Faces pianist Ian McLagan charms as pub rocker at new Belmore club
- Blog Post by: Jon Bream
- July 6, 2013 - 1:53 PM
Who knew Ian McLagan was such a terrific storyteller? (If you’d read his 2000 autobiography “All the Rage: A Riotous Romp Through Rock n Roll History,” you’d have known.)
In his Twin Cities solo debut (he’s played here before with the Rolling Stones, Bonnie Raitt, Billy Bragg and, of course, the Faces) Friday at the new Belmore club in Minneapolis (in the old City Billiards), McLagan demonstrated a charming gift of gab, telling stories about Ronnie Lane, Ron Wood, manager Don Arden (father of Sharon Osbourne), Paul Westerberg, himself – just about everyone but Faces frontman Rod Stewart, whose name was never mentioned.
“I’ll be dropping a lot of names,” Mac warned early in his 95-minute performance. “As Prince Charles said to me, ‘Who the bleep are you?”
Accompanying himself on electric piano, he played a bunch of songs, too – uptempo pub rockers, a little barrelhouse, some ballads, blues and lesser known Faces tunes – singing with a cheery, raspy voice that recalled Rod Stewart’s minus the high end.
A longtime resident of Austin, Texas, he brought one member of his Bump Band, bassist/guitarist Jon Notarthomas, to help on a few numbers. At 68, McLagan still looks the part, the short, spunky piano man with the spikey hair, though it’s all silvery white now. He still likes a good drink and a conversation – a true pub man.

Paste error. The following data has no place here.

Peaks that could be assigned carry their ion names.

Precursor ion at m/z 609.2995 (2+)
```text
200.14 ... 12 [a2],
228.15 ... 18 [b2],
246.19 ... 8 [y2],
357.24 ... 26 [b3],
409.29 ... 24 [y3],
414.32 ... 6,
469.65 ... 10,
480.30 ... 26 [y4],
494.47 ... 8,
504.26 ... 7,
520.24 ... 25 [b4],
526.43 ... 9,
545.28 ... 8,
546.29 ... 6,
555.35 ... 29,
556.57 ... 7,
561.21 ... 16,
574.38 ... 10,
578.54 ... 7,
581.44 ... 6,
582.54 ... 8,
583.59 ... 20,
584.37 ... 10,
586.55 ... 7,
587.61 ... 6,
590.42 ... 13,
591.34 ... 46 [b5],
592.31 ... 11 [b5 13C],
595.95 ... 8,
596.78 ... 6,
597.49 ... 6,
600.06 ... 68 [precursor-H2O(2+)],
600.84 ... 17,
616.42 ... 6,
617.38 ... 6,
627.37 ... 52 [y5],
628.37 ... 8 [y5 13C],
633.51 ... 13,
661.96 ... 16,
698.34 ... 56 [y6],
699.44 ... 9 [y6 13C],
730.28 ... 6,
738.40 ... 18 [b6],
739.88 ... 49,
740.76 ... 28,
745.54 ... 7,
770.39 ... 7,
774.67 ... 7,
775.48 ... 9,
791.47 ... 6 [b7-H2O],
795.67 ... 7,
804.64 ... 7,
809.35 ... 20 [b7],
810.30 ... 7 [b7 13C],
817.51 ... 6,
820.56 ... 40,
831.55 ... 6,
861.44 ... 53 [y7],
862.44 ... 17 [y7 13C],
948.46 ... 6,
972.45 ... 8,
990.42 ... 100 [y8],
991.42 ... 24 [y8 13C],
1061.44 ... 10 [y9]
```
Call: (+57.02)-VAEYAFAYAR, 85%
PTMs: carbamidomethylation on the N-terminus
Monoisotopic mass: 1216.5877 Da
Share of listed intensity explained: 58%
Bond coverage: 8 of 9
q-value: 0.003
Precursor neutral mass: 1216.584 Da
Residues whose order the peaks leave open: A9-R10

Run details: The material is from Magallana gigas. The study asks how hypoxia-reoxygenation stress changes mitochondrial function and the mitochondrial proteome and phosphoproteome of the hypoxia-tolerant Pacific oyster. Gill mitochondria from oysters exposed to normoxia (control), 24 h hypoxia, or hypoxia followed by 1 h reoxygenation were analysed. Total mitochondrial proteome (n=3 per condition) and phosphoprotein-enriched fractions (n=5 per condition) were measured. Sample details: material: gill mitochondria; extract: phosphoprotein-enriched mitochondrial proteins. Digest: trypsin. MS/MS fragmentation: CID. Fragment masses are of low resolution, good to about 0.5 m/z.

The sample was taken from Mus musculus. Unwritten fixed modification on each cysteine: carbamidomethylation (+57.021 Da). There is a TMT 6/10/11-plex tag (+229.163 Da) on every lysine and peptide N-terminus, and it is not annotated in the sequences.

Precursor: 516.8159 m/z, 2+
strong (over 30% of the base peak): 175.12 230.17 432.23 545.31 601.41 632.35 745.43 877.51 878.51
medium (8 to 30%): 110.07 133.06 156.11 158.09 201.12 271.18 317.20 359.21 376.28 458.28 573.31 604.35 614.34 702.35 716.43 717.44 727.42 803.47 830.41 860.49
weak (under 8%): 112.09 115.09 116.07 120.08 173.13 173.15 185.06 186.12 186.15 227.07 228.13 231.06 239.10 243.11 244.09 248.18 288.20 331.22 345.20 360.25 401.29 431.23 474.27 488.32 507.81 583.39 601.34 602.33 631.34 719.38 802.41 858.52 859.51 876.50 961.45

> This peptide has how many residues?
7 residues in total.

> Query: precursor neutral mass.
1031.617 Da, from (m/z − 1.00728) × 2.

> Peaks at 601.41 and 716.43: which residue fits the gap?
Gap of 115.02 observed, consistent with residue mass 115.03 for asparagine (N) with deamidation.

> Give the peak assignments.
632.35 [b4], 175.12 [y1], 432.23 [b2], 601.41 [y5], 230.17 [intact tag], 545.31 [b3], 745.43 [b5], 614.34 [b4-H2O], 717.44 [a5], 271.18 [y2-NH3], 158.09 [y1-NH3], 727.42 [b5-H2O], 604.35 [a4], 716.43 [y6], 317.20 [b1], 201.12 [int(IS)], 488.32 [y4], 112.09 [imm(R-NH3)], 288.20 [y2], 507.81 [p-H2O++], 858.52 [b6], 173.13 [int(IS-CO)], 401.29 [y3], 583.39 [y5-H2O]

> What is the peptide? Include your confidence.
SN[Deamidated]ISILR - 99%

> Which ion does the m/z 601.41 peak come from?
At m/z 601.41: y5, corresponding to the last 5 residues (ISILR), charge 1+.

Mac mentioned how he long had wanted to play in Minneapolis, which brought out a brief mention of the Faces final gig ever (Nov. 1, 1975 at the Minneapolis Auditorium, 10 years to the day that McLagan had joined), a gratuitous shout-out to Prince and a long tale about Westerberg.
The first time McLagan met Westerberg was at a Replacements gig at the Palladium in Los Angeles. Saying he took it seriously because he knew Westerberg was a big Faces fan, McLagan took a shower and got all dressed up. “I’m like Mr. Clean,” he recalled of meeting the band backstage beforehand. And the Replacements were wearing “boiler suits that looked dirty. They were out of their bleeping tiny minds. Paul said, ‘Do you wanna sit in?” I said, ‘Well, have you got a piano?’ Well, no.”
McLagan’s next encounter with Westerberg was in 1993 when Paul was recording his “14 Songs” album. The pianist was invited to a recording session for the project. But, he got drunk the night before at an Irish pub in San Francisco and went to bed at 5 a.m. Five hours later, his manager calls about the session. Hung over, McLagan drags himself to the studio at noon. “I’m drunk and smelly and Paul was Mr. Crisp,” Mac remembered. “I was bleeped up. When you’re bleeped up, you can’t write a check or make a phone call but you can play the piano.”
Here is what McLagan played at the Belmore:
Hello Old Friend/ It’s Been a Long Time/ Little Girl/Little Black Number/ Warm Rain/ Never Say Never Again/ I’m Your Baby Now (I think that’s the title)/ Mean Old World/ Get Yourself Together/ Don’t Say Nothing at All /Trapped/ We Got Nothing in Common (I think that’s the title) / Sha La La La/ An Innocent Man/ Glad and Sorry (by Ronnie Lane/Faces)/ I Will Follow ENCORE Debris/ You’re So Rude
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